Thereafter and like the first approach of FIGS. 2-4, the residual tension in the top 2 will then rotate or cock the flange 5 from the engaging, second position of FIG. 7 to the locked, third position of FIG. 8 in which the protuberance 15 is fully mated in the recess 19. However, unlike the first approach of FIGS. 2-4, the interference retaining arrangement of FIGS. 5-9 will maintain the flange 5 engaged in the channel 11 even when there is no residual tension on the flexible top 2 (see FIG. 9). The interference retaining arrangement of FIGS. 5-9 as compared to the arrangements of FIGS. 2-4 is thus not dependent on any residual tension in the flexible top 2 to remain engaged.
In many applications, this can be an important feature. For example, it is not uncommon for the top 2 to be exposed to high temperatures and lose its residual tension as shown in solid lines in FIG. 9. This may also simply occur with age. Regardless of how this residual tension is lost (e.g., heat, age, or even if the top 2 is partially removed to the position shown in dotted lines in FIG. 9), the interference fit between the protuberance 15 and the legs 7 and 9 of channel 11 in FIG. 9 will hold the flange 5 and attached top 2 engaged in the channel 11 until the manual insertion steps of FIGS. 5 and 6 are reversed. Consequently, the flange 5 will not inadvertently separate from the channel 11 should the top 2 become heated or otherwise loosen to the position shown in solid or dotted lines in FIG. 9. In contrast and should the top 2 in the embodiments of FIGS. 2-4 lose all or even some of its residual tension, it is possible that the locking arrangement of FIGS. 3 and 4 may disengage and the flanges 4 and 4′ move completely out of their retaining channels 6 and 6′.
FIG. 10 illustrates a similar modification to the embodiment of FIG. 4 to provide an interference fit between the protuberance 15′ on the flange 5′ and the legs 7′ and 9′ of the channel 11′. In one design of FIG. 10, the channel forming member 13′ is made of relatively rigid material and only the flange 5′ is made of resilient, flexible material and flexes. However, as in the embodiment of FIGS. 5-9, either or both of the flange 5′ and the channel forming member 13′ could flex to allow the flange 5′ to pass by the interference fit to the engaged position of FIG. 10. The protuberance 15′ in FIG. 10 is also substantially at the terminus of the flange 5′ as opposed to being substantially in the middle between the axially spaced end positions 21 and 25 of the flange 5 in FIGS. 5-9.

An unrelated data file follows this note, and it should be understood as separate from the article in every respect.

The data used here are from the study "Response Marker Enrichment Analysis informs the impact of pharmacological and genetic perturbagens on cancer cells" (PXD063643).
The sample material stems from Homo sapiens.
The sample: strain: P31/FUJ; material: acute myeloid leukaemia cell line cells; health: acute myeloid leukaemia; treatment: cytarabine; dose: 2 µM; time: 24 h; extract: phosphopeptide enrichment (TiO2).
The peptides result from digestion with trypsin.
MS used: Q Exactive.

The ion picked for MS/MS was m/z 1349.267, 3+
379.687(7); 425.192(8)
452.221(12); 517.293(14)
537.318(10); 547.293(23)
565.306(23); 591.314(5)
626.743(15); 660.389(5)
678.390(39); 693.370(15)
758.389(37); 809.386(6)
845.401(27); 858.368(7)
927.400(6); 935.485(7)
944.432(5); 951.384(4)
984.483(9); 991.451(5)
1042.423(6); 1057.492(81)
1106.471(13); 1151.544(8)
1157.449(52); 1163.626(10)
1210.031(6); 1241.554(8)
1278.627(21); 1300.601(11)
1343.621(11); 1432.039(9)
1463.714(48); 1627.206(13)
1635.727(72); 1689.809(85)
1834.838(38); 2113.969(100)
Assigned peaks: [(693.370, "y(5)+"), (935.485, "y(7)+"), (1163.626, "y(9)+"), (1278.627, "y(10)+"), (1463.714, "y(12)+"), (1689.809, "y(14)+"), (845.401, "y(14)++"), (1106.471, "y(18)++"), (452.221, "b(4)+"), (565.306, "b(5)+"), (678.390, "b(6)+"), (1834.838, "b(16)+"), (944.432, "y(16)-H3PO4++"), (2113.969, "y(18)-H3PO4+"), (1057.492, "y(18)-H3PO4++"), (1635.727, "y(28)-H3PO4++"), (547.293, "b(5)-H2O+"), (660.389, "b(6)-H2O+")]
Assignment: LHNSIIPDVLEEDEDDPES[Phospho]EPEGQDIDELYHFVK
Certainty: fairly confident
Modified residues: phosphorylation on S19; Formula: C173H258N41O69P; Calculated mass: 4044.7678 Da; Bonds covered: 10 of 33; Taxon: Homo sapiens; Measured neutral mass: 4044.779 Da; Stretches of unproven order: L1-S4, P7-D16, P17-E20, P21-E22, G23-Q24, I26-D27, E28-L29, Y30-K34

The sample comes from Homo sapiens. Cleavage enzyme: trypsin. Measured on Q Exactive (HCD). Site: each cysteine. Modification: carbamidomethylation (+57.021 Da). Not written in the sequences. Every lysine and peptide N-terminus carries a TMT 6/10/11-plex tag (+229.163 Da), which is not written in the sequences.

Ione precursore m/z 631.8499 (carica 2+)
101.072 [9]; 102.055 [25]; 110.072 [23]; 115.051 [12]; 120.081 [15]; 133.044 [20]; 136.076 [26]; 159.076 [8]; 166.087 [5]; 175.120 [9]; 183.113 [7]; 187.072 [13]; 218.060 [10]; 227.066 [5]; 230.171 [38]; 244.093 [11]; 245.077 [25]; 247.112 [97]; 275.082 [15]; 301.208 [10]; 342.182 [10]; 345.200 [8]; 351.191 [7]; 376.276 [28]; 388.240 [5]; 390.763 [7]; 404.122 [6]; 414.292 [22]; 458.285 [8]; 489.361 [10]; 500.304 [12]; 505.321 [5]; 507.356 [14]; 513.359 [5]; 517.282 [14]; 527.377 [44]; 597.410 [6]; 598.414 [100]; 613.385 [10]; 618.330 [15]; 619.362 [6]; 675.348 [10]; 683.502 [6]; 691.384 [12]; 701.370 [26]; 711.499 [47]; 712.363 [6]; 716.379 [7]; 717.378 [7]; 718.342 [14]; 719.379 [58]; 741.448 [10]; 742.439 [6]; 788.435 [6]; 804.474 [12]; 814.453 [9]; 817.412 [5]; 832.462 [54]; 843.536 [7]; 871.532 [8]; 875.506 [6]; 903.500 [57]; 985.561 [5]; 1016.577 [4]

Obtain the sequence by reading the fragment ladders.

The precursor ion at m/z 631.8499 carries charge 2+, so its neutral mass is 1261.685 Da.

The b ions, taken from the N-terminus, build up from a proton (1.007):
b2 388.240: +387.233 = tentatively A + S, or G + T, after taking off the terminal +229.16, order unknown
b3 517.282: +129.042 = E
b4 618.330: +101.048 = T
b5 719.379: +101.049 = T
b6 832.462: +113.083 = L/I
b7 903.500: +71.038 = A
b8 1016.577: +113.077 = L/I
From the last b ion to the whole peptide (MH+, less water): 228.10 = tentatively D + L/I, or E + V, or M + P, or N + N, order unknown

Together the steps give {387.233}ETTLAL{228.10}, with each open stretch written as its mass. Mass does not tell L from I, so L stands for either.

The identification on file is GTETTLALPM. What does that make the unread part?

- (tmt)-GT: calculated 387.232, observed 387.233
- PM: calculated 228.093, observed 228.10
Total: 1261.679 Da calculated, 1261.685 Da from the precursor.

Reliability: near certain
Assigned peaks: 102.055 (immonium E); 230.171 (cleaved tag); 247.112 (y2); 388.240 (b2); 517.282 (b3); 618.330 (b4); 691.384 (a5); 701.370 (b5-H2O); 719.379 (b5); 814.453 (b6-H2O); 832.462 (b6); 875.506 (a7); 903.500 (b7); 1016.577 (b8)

The embodiments of FIGS. 11-14, 15-17, and 18-21 like of the second approach of FIGS. 5-10 provide an initial interference fit between the flange and U-shaped channel and do not rely on any residual tension in the top 2 to keep the flange and channel member attached. However, unlike the designs of FIGS. 5-10, the arrangements of FIGS. 11-21 provide structure wherein the belts or flanges 30, 30′, and 30″ will not only stay attached if all residual tension is removed from the top 2 but also will stay attached in their mating, locked positions under such conditions.
Referring first to the embodiment of FIGS. 11-14, the belt or flange 30 like flanges 5 and 5′ of FIGS. 5-7 has a flattened or elongated width with first and second end portions 32 and 34 spaced from each other along a first axis 36. Similarly, the end or edge portion 8 of the top 2 is wrapped around the first end portion 32 and attached thereto by a sew line at 12 through the fabric top 2 and flange 30. The U-shaped channel 38 in FIG. 11 is then formed by channel member 40. Member 40 is shown as an h-shaped member similar to 6′ in FIG. 4 but the U-shaped channel for all of the embodiments of this invention could be made or molded directly into the vehicle body 1 or formed by a member like 6 in FIG. 2 that uses the vehicle body 1 as one of the legs of the U-shape. The intent in each case is to make the U-shaped channel essentially an integral part of the vehicle body 1. The roles of the flange and channel could be reversed if desired with the flange mounted on the vehicle body and the channel on the top but the illustrated versions with the channel formed on the vehicle body are preferred.